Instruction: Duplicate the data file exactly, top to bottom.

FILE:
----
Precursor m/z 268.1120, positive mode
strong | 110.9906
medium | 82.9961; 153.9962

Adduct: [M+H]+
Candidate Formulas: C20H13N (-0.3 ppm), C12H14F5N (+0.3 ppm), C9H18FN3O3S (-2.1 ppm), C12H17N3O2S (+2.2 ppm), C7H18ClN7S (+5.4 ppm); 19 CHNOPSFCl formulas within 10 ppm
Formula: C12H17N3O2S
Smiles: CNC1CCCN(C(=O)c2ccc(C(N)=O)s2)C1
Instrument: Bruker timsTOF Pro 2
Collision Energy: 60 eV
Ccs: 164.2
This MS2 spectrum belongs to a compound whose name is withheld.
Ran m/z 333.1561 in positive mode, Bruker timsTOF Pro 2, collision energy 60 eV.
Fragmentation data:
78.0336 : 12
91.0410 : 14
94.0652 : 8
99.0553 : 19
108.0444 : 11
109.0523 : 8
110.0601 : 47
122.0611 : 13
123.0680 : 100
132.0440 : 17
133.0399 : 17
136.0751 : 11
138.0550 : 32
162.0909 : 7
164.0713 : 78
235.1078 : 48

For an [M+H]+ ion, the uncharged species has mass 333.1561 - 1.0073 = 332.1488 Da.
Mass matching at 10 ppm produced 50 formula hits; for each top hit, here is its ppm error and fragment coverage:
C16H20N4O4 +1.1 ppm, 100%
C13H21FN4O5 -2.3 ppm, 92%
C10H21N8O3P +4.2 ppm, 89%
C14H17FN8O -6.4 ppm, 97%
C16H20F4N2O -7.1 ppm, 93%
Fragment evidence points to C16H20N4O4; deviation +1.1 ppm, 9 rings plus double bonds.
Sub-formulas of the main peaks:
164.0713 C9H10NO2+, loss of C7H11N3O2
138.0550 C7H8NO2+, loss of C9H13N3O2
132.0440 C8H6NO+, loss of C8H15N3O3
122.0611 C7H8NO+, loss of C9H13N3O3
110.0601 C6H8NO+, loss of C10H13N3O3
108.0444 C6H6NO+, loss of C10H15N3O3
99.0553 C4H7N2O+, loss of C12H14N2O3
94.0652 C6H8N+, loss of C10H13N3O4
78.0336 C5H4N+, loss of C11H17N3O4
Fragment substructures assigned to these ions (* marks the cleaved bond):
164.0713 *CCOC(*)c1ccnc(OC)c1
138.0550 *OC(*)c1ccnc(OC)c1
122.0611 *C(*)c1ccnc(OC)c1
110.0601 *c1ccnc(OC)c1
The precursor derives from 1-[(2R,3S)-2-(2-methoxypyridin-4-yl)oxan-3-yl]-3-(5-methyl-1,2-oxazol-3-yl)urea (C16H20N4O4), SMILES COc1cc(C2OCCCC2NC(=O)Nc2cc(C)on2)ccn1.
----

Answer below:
Precursor m/z 268.1120, positive mode
strong | 110.9906
medium | 82.9961; 153.9962

Adduct: [M+H]+
Candidate Formulas: C20H13N (-0.3 ppm), C12H14F5N (+0.3 ppm), C9H18FN3O3S (-2.1 ppm), C12H17N3O2S (+2.2 ppm), C7H18ClN7S (+5.4 ppm); 19 CHNOPSFCl formulas within 10 ppm
Formula: C12H17N3O2S
Smiles: CNC1CCCN(C(=O)c2ccc(C(N)=O)s2)C1
Instrument: Bruker timsTOF Pro 2
Collision Energy: 60 eV
Ccs: 164.2
This MS2 spectrum belongs to a compound whose name is withheld.
Ran m/z 333.1561 in positive mode, Bruker timsTOF Pro 2, collision energy 60 eV.
Fragmentation data:
78.0336 : 12
91.0410 : 14
94.0652 : 8
99.0553 : 19
108.0444 : 11
109.0523 : 8
110.0601 : 47
122.0611 : 13
123.0680 : 100
132.0440 : 17
133.0399 : 17
136.0751 : 11
138.0550 : 32
162.0909 : 7
164.0713 : 78
235.1078 : 48

For an [M+H]+ ion, the uncharged species has mass 333.1561 - 1.0073 = 332.1488 Da.
Mass matching at 10 ppm produced 50 formula hits; for each top hit, here is its ppm error and fragment coverage:
C16H20N4O4 +1.1 ppm, 100%
C13H21FN4O5 -2.3 ppm, 92%
C10H21N8O3P +4.2 ppm, 89%
C14H17FN8O -6.4 ppm, 97%
C16H20F4N2O -7.1 ppm, 93%
Fragment evidence points to C16H20N4O4; deviation +1.1 ppm, 9 rings plus double bonds.
Sub-formulas of the main peaks:
164.0713 C9H10NO2+, loss of C7H11N3O2
138.0550 C7H8NO2+, loss of C9H13N3O2
132.0440 C8H6NO+, loss of C8H15N3O3
122.0611 C7H8NO+, loss of C9H13N3O3
110.0601 C6H8NO+, loss of C10H13N3O3
108.0444 C6H6NO+, loss of C10H15N3O3
99.0553 C4H7N2O+, loss of C12H14N2O3
94.0652 C6H8N+, loss of C10H13N3O4
78.0336 C5H4N+, loss of C11H17N3O4
Fragment substructures assigned to these ions (* marks the cleaved bond):
164.0713 *CCOC(*)c1ccnc(OC)c1
138.0550 *OC(*)c1ccnc(OC)c1
122.0611 *C(*)c1ccnc(OC)c1
110.0601 *c1ccnc(OC)c1
The precursor derives from 1-[(2R,3S)-2-(2-methoxypyridin-4-yl)oxan-3-yl]-3-(5-methyl-1,2-oxazol-3-yl)urea (C16H20N4O4), SMILES COc1cc(C2OCCCC2NC(=O)Nc2cc(C)on2)ccn1.